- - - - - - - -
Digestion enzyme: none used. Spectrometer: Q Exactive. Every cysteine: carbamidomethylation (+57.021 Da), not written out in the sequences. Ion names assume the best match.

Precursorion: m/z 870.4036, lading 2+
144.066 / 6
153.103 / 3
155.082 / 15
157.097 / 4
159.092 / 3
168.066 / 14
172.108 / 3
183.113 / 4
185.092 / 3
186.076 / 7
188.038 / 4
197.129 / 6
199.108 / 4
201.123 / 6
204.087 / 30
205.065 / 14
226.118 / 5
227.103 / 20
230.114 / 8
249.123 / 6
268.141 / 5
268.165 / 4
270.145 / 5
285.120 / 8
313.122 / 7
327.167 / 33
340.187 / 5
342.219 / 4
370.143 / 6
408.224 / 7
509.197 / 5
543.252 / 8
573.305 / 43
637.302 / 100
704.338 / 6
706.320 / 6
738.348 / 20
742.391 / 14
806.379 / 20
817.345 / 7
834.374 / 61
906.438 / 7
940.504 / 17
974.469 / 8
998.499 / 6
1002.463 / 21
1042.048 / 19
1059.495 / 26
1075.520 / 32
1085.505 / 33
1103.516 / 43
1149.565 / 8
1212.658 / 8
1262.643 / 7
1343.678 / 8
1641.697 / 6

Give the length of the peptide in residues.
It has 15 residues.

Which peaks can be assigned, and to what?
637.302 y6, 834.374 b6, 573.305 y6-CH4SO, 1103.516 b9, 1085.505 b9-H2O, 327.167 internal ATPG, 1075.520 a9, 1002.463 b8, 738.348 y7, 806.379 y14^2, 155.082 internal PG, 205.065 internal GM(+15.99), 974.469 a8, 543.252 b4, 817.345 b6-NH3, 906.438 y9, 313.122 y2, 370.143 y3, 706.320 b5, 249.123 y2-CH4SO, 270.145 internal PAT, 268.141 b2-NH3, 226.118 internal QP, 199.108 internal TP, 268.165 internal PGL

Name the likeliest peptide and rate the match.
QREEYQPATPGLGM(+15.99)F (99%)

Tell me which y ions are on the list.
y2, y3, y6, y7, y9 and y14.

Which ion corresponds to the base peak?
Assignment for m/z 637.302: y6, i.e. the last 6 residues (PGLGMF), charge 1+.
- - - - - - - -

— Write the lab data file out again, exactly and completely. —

Digestion enzyme: none used. Spectrometer: Q Exactive. Every cysteine: carbamidomethylation (+57.021 Da), not written out in the sequences. Ion names assume the best match.

Precursorion: m/z 870.4036, lading 2+
144.066 / 6
153.103 / 3
155.082 / 15
157.097 / 4
159.092 / 3
168.066 / 14
172.108 / 3
183.113 / 4
185.092 / 3
186.076 / 7
188.038 / 4
197.129 / 6
199.108 / 4
201.123 / 6
204.087 / 30
205.065 / 14
226.118 / 5
227.103 / 20
230.114 / 8
249.123 / 6
268.141 / 5
268.165 / 4
270.145 / 5
285.120 / 8
313.122 / 7
327.167 / 33
340.187 / 5
342.219 / 4
370.143 / 6
408.224 / 7
509.197 / 5
543.252 / 8
573.305 / 43
637.302 / 100
704.338 / 6
706.320 / 6
738.348 / 20
742.391 / 14
806.379 / 20
817.345 / 7
834.374 / 61
906.438 / 7
940.504 / 17
974.469 / 8
998.499 / 6
1002.463 / 21
1042.048 / 19
1059.495 / 26
1075.520 / 32
1085.505 / 33
1103.516 / 43
1149.565 / 8
1212.658 / 8
1262.643 / 7
1343.678 / 8
1641.697 / 6

Give the length of the peptide in residues.
It has 15 residues.

Which peaks can be assigned, and to what?
637.302 y6, 834.374 b6, 573.305 y6-CH4SO, 1103.516 b9, 1085.505 b9-H2O, 327.167 internal ATPG, 1075.520 a9, 1002.463 b8, 738.348 y7, 806.379 y14^2, 155.082 internal PG, 205.065 internal GM(+15.99), 974.469 a8, 543.252 b4, 817.345 b6-NH3, 906.438 y9, 313.122 y2, 370.143 y3, 706.320 b5, 249.123 y2-CH4SO, 270.145 internal PAT, 268.141 b2-NH3, 226.118 internal QP, 199.108 internal TP, 268.165 internal PGL

Name the likeliest peptide and rate the match.
QREEYQPATPGLGM(+15.99)F (99%)

Tell me which y ions are on the list.
y2, y3, y6, y7, y9 and y14.

Which ion corresponds to the base peak?
Assignment for m/z 637.302: y6, i.e. the last 6 residues (PGLGMF), charge 1+.